That said, nature protection and restoration cannot be the only elements to America the Beautiful, or we risk
- unintended consequences negatively impacting communities of color, such as green gentrification, and
- missing out on the fullest range of benefits provided by nearby nature and clean water access, which range from job creation to improving education and public health to climate mitigation and resilience.
To prevent negative knock-on effects and harness the maximum benefits of investing in nearby nature, policymakers must also consider public and active transportation needs, affordable and dense housing, living wages, the border wall and immigration reform, and law enforcement reform as additional components necessary to creating meaningful equity and safety in the outdoors. In addition, lack of federal recognition of dozens of Tribal Nations impedes meaningful consultation, co-management, and enfranchisement of indigenous communities in the outdoors.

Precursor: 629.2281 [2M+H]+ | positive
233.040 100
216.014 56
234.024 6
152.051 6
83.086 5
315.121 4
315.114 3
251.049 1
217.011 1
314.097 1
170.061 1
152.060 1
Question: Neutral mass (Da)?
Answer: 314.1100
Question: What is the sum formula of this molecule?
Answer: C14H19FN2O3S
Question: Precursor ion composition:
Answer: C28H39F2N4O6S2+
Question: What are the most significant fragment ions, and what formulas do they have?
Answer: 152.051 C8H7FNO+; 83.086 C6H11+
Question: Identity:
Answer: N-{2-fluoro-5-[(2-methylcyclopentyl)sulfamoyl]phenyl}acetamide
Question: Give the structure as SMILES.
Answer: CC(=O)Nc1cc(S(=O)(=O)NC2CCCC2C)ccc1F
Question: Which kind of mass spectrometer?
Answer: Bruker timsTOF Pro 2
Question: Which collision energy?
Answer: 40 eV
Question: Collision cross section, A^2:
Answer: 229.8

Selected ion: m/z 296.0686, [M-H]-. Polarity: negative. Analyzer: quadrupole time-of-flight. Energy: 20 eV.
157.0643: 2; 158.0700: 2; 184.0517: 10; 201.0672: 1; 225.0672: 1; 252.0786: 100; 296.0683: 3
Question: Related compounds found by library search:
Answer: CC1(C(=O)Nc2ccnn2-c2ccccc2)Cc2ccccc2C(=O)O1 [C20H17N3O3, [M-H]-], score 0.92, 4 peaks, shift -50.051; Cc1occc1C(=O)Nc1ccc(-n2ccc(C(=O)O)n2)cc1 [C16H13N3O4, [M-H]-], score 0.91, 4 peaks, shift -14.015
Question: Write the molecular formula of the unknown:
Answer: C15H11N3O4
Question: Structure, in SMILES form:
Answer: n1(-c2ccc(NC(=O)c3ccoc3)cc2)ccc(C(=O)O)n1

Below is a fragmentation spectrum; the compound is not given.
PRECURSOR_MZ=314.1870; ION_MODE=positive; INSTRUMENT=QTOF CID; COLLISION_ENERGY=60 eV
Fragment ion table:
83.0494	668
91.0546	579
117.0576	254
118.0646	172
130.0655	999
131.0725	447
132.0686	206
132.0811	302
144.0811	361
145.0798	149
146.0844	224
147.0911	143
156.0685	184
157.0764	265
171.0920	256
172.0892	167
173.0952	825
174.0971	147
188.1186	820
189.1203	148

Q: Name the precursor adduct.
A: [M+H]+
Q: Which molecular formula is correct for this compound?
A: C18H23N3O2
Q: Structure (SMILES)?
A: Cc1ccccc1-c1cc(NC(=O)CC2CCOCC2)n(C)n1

Therefore, a whole-of-government approach centering equity and BIPOC perspectives throughout the America the Beautiful initiative is necessary to design a deliberately inclusive program that accounts for the myriad ways in which communities of color are excluded from a safe, accessible, pollution-free outdoors that addresses environmental justice and meets community needs.